Report on Villarrica (Chile) — 8 February-14 February 2023
Smithsonian / US Geological Survey Weekly Volcanic Activity Report,
8 February-14 February 2023
Managing Editor: Sally Kuhn Sennert
Please cite this report as:
Global Volcanism Program, 2023. Report on Villarrica (Chile). In: Sennert, S K (ed.), Weekly Volcanic Activity Report, 8 February-14 February 2023. Smithsonian Institution and US Geological Survey.
39.42°S, 71.93°W; summit elev. 2847 m
All times are local (unless otherwise noted)
The eruption at Villarrica was ongoing during 6-12 February. POVI reported that three explosions were heard during 1940-1942 on 6 February, and then hours later spatter was seen rising 30 m above the crater rim. On 9 February lava fountains were seen rising around 50 m above the crater rim. SERNAGEOMIN noted that in the early part of the week small Strombolian explosions and gas emissions were recorded and observed in webcam images. A period of increased seismicity was recorded on 12 February, after several weeks of stable levels. The seismicity and recent visual observations (especially ash emissions observed on 27 January) indicated that activity was localized at shallow levels, without a clear indication of deep magmatic contribution. The Alert Level remained at Yellow (the second lowest level on a four-color scale). ONEMI maintained the Alert Level at Yellow (the middle level on a three-color scale) for the municipalities of Villarrica, Pucón (16 km N), Curarrehue, and the commune of Panguipulli.
Geological Summary. Glacier-clad Villarrica, one of Chile's most active volcanoes, rises above the lake and town of the same name. It is the westernmost of three large stratovolcanoes that trend perpendicular to the Andean chain. A 6-km-wide caldera formed during the late Pleistocene. A 2-km-wide caldera that formed about 3500 years ago is located at the base of the presently active, dominantly basaltic to basaltic-andesitic cone at the NW margin of the Pleistocene caldera. More than 30 scoria cones and fissure vents dot the flanks. Plinian eruptions and pyroclastic flows that have extended up to 20 km from the volcano were produced during the Holocene. Lava flows up to 18 km long have issued from summit and flank vents. Historical eruptions, documented since 1558, have consisted largely of mild-to-moderate explosive activity with occasional lava effusion. Glaciers cover 40 km2 of the volcano, and lahars have damaged towns on its flanks.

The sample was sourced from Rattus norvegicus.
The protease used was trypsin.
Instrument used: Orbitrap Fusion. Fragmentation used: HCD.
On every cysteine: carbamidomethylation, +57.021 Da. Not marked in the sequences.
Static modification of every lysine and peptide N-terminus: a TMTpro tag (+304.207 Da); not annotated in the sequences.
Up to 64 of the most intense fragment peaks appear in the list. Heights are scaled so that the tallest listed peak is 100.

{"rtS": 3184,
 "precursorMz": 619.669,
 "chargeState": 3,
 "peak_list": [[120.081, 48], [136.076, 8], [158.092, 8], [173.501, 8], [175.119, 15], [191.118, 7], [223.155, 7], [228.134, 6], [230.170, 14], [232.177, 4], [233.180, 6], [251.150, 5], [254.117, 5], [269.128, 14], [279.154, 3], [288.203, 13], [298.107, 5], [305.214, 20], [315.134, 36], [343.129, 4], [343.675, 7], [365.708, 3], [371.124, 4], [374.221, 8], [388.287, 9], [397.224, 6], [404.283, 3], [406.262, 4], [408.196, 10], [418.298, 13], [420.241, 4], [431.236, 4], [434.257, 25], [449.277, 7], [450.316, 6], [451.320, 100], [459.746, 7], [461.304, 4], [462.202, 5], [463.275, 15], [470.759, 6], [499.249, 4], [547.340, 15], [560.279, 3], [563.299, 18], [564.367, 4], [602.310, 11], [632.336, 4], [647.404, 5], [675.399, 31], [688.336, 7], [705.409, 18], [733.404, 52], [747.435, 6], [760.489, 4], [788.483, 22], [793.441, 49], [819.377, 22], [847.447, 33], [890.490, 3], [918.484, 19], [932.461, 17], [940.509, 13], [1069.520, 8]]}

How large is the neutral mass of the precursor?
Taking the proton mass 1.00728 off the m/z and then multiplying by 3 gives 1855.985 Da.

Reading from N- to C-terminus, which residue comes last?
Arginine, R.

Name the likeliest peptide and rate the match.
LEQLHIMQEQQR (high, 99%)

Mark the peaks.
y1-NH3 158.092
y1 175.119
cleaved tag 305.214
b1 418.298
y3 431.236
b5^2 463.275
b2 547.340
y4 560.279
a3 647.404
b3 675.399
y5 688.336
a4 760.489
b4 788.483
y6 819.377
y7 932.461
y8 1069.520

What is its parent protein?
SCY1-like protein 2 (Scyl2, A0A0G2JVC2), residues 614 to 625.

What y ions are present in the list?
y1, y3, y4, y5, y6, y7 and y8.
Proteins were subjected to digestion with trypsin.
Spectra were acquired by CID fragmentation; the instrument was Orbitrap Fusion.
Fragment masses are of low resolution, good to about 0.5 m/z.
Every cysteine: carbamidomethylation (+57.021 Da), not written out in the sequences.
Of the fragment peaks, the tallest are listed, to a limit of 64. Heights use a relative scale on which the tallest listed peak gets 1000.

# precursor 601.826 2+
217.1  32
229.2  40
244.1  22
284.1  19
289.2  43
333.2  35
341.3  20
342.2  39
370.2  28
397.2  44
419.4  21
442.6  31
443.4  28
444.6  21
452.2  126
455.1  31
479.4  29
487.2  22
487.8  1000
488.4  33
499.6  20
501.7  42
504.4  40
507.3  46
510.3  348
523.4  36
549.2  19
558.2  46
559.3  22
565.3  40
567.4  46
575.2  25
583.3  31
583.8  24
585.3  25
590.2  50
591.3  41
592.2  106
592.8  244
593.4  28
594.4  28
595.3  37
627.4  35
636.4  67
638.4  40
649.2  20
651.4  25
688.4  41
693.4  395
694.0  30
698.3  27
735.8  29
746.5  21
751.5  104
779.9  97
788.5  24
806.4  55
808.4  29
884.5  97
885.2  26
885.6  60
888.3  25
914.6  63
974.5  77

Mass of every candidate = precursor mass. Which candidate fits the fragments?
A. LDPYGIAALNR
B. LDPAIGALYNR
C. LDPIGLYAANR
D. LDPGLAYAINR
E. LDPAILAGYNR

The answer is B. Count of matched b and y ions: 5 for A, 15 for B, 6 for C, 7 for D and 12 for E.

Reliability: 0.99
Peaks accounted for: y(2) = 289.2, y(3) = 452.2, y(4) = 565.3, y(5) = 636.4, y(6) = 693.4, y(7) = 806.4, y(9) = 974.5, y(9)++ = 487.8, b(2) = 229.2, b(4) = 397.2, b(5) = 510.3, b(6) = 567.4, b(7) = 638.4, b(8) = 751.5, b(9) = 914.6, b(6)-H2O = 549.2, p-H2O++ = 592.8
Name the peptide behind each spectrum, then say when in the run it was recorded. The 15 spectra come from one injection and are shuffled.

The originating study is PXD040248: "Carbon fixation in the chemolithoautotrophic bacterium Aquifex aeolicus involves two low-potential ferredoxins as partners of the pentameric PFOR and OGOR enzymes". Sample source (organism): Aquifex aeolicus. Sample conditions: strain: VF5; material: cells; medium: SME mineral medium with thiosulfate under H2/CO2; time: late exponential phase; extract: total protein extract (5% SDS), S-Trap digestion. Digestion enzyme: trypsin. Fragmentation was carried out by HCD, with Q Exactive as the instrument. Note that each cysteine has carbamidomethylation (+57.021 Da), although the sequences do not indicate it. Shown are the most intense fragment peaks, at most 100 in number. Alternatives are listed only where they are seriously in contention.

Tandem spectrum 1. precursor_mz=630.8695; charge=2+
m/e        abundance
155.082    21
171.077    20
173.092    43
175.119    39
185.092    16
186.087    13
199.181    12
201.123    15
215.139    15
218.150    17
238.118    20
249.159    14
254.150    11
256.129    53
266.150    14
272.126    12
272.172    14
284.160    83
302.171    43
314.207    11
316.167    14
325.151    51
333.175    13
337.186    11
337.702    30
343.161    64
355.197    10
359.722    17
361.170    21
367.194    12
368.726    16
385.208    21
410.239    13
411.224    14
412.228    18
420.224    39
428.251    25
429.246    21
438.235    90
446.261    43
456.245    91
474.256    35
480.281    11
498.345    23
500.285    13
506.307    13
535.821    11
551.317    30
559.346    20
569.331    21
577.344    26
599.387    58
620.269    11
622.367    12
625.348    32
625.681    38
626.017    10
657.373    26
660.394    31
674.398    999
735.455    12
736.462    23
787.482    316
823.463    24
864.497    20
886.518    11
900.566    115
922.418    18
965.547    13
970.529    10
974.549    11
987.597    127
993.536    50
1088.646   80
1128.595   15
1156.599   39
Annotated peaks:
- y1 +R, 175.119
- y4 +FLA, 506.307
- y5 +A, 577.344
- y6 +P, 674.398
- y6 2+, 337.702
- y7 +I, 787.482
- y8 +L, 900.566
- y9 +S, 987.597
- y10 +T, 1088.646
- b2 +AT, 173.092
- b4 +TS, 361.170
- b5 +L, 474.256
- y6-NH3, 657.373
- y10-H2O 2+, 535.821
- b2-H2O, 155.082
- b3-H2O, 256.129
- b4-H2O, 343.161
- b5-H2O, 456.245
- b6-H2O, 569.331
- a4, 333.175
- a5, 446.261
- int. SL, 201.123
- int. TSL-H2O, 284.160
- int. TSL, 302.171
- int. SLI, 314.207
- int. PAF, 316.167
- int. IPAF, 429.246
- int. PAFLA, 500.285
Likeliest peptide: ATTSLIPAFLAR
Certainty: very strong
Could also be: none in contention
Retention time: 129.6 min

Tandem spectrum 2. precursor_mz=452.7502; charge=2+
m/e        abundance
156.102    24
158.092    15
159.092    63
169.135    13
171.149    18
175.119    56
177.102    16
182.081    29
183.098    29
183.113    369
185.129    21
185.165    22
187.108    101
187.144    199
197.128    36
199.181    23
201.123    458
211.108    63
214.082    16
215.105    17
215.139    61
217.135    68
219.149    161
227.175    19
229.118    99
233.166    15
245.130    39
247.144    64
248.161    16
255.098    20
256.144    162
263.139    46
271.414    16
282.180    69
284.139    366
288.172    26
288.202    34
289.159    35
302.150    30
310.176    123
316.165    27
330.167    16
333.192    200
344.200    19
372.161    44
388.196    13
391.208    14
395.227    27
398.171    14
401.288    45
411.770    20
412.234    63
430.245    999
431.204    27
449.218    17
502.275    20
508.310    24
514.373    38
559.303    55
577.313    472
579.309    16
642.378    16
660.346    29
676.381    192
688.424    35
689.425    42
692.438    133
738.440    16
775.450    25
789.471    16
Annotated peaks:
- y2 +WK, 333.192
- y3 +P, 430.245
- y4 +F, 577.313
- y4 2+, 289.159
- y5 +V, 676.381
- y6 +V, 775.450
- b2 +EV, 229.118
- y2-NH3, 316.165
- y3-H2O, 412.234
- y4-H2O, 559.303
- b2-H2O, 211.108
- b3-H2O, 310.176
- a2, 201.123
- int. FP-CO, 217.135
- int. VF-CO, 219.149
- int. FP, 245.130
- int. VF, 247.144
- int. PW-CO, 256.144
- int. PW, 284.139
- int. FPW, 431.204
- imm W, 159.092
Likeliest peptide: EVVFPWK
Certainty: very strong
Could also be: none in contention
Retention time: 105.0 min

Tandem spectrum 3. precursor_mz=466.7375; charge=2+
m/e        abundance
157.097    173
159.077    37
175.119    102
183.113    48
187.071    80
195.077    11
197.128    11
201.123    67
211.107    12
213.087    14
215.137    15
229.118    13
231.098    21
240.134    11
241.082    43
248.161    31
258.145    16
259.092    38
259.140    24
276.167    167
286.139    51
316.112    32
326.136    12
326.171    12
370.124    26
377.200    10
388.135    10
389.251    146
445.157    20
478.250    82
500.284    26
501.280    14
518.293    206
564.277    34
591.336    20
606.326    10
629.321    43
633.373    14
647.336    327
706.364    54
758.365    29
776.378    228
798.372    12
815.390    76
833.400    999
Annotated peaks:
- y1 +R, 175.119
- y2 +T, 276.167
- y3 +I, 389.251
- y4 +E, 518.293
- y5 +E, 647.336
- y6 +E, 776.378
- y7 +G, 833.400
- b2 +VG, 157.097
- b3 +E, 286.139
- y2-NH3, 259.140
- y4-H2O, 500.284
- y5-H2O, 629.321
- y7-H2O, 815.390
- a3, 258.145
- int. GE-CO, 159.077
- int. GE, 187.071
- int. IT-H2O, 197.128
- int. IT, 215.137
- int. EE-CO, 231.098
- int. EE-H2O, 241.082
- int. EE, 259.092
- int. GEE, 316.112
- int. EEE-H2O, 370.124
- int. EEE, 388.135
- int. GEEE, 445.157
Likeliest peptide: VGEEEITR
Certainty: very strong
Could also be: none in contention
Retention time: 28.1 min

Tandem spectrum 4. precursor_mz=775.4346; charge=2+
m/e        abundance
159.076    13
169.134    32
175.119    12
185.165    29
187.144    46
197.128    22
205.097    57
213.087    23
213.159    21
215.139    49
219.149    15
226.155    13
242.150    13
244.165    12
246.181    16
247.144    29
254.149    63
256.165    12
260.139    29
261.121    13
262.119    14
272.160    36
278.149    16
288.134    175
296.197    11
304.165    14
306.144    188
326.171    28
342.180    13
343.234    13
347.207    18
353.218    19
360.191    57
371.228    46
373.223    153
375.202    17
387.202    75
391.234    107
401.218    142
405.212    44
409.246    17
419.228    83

Sources: Oficina Nacional de Emergencia-Ministerio del Interior (ONEMI), Proyecto Observación Villarrica Internet (POVI), Servicio Nacional de Geología y Minería (SERNAGEOMIN)